Basket My Basket

Español | Français
Search

Five years on from the devastating Typhoon Haiyan, Patrick Duce discovers that the case for shelter self-recovery housing programmes remains as strong as ever.

Last week, World Habitat returned to the Philippines five years after the largest typhoon on record devastated islands across eastern Philippines. When super Typhoon Haiyan did finally make landfall on the islands of Samar and Leyte, it included unimaginable winds of up to 380km and storm surges of over nine metres. It killed over 6,000 people, displaced more than four million people and damaged or destroyed over a million homes.

In 2017 Care Philippines, part of Care International, won a World Habitat Award for their incredible work post-Haiyan with local humanitarian agencies helping rural communities rebuild their homes and livelihoods. Care Philippines helped over 15,000 families – made homeless by Haiyan – to rebuild their homes using the principles and methods of self-recovery that involves using their own resources to repair and rebuild their homes. It combines basic guidance on reconstruction (called “Build Back Safer”), simple tools and resources allowing humanitarian agencies to help more people during the critical early phases following disasters. Local communities have extraordinary natural human resilience, and this method helps maximise people’s control, agency and choice over their own families’ recovery.

As part of our commitment to finding and sharing the world’s best housing solutions, we spent three days in Manila bringing together humanitarian partners from across the Philippines to share the lessons for self-recovery from a full range of recent disasters. We also spent two days visiting affected communities to meet with local barangays (local village administrations) who led the effort on the ground to plan and execute much of the self-recovery approach.

“We were the humanitarian response, the victims and the survivors. I told my 17 staff they could leave to safer areas if they would like. But nobody left and everybody stayed – Haiyan was a test of commitment but also a demonstration of our courage. We helped 23,000 families from three provinces in the first few months.” Minet, Director of LCDE.

Typhoons are not a new or unusual event in the Philippines. Alarmingly, on average 22 tropical storms hit the islands every year, of which around eight are upgraded to typhoons ranging in size and severity. We visited two local villages on the island of Leyte, that have adopted the Build Back Safer methods, which increases each community’s disaster-preparedness and strengthens their response (known as bayanihan). What’s remarkable is that these more recent typhoons (Typhoon Lawin, Glenda, Hagupit, and Ompong to name a few) caused millions of dollars of damage, displaced thousands of local people and devastated livestock and crops. However, not a single house had been destroyed in either village, proving that self-recovery – certainly in the case of housing – works; and does so by putting people, and their owns needs and priorities, at the centre.

“There are universal aspects in humanitarian disaster responses, but there are important local contexts that need to be explored each and every time.” Jerome, Care Philippines

 

 

Our workshop in Manila included the experiences of agencies facing impacts broader than just typhoons and we were able to draw stark parallels between the experience of the Philippines and other natural disasters across the world. Just as only weeks before this workshop Cyclone Idai had wreaked havoc on areas of Mozambique and Zimbabwe – in 2013 locals across southern Philippines were ill-equipped and under-prepared for a disaster of the scale of Haiyan. As weather events increase in scale over time – fuelled by the onset of climate change – more and more areas are likely to face similar challenges and as the experience of Haiyan shows, these will be most deadly on poor areas with inadequate housing. That is why World Habitat is so keen to contribute to a growing movement worldwide which sees shelter self-recovery as critical in both the success of initial disaster response phases but also in delivering effective disaster risk reduction (DRR) methods and increasing disaster preparedness.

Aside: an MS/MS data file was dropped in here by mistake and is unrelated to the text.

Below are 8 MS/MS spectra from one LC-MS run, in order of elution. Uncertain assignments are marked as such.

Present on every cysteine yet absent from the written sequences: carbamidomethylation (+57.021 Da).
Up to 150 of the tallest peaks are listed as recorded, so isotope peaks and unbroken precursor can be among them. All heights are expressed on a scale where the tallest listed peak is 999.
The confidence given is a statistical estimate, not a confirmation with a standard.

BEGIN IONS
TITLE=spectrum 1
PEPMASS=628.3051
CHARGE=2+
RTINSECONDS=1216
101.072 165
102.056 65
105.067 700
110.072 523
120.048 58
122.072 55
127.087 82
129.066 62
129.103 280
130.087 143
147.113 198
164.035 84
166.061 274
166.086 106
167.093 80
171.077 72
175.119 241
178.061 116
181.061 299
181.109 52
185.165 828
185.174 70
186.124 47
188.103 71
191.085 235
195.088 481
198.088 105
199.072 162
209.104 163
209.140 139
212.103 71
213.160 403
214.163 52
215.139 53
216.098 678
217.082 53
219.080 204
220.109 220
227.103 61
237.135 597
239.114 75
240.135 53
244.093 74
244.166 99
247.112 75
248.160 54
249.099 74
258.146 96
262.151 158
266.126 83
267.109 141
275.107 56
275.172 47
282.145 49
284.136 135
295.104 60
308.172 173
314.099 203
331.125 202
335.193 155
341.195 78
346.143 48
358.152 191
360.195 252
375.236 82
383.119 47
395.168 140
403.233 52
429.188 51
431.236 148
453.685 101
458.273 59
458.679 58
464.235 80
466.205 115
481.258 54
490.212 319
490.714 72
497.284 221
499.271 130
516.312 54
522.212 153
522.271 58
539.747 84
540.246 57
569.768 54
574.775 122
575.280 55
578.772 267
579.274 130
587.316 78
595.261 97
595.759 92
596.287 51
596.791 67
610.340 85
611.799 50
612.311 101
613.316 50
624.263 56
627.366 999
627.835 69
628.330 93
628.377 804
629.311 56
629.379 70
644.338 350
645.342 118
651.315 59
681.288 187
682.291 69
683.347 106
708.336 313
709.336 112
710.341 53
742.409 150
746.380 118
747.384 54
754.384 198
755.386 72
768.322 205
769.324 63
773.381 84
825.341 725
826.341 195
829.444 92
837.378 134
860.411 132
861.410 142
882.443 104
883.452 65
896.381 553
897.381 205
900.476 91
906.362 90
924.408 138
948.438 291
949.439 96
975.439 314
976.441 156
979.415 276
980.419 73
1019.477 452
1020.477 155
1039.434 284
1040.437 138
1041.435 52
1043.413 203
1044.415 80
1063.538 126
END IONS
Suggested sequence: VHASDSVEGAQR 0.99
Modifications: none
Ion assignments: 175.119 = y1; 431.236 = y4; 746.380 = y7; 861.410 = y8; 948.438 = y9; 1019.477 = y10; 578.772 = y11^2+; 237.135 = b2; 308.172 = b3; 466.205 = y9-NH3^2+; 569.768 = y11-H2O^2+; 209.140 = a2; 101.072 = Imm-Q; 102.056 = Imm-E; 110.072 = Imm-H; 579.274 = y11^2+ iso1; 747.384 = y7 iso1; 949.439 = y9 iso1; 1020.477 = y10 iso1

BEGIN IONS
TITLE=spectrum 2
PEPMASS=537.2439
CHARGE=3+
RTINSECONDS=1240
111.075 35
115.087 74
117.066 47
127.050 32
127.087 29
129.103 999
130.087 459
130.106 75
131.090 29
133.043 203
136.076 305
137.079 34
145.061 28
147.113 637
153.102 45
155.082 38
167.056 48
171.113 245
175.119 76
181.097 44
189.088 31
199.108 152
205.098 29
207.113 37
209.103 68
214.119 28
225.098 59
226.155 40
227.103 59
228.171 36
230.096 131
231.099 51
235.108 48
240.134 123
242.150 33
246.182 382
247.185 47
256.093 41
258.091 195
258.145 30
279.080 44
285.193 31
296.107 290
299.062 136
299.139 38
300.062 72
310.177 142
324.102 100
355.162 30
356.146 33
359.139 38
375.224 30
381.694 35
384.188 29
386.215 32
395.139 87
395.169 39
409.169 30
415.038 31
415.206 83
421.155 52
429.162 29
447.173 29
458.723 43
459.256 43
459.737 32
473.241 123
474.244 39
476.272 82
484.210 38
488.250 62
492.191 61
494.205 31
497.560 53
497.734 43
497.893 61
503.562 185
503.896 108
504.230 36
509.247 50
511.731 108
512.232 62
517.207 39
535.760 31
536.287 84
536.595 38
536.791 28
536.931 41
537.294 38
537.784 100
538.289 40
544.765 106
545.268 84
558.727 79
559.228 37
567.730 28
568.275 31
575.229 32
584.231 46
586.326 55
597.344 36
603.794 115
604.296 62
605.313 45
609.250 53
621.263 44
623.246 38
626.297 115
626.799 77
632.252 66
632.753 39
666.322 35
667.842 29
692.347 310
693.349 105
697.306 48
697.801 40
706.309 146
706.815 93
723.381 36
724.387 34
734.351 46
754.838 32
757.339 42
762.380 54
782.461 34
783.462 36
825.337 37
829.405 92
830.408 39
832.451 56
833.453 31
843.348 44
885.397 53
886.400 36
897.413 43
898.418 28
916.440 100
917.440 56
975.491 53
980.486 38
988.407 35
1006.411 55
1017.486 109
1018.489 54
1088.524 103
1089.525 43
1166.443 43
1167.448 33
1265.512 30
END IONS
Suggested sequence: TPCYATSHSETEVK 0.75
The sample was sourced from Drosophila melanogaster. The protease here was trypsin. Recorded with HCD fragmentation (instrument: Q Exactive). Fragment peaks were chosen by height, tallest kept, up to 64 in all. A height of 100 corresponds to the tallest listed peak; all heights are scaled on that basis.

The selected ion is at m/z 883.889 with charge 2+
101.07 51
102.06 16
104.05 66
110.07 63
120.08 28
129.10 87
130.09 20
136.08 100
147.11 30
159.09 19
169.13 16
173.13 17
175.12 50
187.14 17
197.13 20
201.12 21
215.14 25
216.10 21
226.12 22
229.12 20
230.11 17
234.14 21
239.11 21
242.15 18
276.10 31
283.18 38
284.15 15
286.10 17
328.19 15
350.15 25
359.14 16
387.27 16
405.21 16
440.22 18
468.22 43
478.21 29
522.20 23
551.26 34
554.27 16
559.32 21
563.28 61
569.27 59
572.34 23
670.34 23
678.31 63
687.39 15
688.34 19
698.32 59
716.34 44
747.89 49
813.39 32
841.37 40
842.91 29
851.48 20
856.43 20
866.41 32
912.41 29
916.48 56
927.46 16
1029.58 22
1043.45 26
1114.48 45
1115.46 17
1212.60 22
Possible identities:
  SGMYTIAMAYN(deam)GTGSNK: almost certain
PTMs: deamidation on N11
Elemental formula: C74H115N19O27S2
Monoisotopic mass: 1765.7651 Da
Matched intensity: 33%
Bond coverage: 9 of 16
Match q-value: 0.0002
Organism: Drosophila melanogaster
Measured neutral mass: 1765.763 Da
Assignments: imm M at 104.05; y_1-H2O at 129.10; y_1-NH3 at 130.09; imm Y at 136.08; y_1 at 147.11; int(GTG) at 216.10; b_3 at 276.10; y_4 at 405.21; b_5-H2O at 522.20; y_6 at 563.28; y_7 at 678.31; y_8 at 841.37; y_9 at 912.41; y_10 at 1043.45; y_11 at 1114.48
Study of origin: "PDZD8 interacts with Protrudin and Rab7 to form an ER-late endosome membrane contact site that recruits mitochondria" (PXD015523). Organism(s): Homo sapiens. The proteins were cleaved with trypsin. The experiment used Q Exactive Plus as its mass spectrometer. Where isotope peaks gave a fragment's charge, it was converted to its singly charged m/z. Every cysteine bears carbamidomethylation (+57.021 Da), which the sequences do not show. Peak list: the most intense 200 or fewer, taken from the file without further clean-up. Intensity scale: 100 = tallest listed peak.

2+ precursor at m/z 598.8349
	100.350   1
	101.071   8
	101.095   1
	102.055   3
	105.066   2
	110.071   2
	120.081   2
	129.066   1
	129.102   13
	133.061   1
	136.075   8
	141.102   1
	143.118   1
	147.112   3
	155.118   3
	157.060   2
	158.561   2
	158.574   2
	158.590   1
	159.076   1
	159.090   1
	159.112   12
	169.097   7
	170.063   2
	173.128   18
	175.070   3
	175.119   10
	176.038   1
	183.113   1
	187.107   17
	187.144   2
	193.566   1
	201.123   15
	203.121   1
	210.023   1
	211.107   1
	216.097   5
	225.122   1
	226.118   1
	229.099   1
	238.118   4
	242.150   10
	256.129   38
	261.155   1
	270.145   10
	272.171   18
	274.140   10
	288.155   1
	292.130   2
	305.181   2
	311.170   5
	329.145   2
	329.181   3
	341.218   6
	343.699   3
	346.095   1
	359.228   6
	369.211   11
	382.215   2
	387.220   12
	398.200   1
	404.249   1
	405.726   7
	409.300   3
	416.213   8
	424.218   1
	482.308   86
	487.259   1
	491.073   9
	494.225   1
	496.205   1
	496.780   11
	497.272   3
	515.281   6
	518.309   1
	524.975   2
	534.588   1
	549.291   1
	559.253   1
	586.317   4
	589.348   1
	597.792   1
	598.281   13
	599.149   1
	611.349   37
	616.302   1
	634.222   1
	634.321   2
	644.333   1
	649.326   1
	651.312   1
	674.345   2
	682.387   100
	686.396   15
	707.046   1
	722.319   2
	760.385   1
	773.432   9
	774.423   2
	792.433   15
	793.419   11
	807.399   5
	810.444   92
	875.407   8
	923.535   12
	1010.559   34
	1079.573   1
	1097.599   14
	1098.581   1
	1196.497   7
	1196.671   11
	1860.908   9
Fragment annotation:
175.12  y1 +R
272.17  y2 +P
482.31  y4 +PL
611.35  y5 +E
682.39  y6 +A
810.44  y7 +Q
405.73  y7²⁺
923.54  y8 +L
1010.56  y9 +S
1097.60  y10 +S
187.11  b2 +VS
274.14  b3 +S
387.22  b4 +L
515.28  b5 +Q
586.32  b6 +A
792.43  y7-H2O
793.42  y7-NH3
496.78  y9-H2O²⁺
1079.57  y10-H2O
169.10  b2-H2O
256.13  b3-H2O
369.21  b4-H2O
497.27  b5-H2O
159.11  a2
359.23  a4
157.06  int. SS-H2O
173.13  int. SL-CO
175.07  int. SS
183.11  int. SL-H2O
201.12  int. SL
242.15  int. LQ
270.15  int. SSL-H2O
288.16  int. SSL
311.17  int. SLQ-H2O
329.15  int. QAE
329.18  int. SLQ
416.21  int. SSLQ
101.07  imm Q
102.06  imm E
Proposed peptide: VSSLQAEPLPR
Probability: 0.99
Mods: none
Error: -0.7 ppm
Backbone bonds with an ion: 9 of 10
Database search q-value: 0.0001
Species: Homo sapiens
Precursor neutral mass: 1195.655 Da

Over three days partners from Care Philippines also shared their knowledge and good practice in responding to conflicts (such as the complex Mindanao conflict of southern Philippines), the regular Mt Mayon eruptions and recent earthquakes that have created cyclical crises with thousands of internally displaced persons and entire villages declared too dangerous to remain inhabited.

Many of these disasters – both natural and human – have a lack of spotlight in the international media and lack ‘the CNN effect’. It’s precisely for this reason that it’s critical to view disaster responses through a lens of self-recovery. This allows communities themselves to be the first to respond to their greatest challenges, rather than waiting for international NGOs in the immediate confusion and chaos following a disaster.

“Self-recovery is the right of individuals to make their own choices following disasters. It is the responsibility of humanitarian agencies anywhere in the world to support this.” Bill Flinn, Senior Shelter Advisor, Care International UK

Over the coming weeks, World Habitat will be working closely with leading shelter experts from Care International to create some guidance on the principles of self-recovery that builds on the experiences of the Philippines. We’ll also be producing a film so those who’ve lived self-recovery can continue to bring it to the world stage in their own words and ensure that its merits can be globally understood.


Latest News

View all

Shifting the narrative

| Our Blog

Join the discussion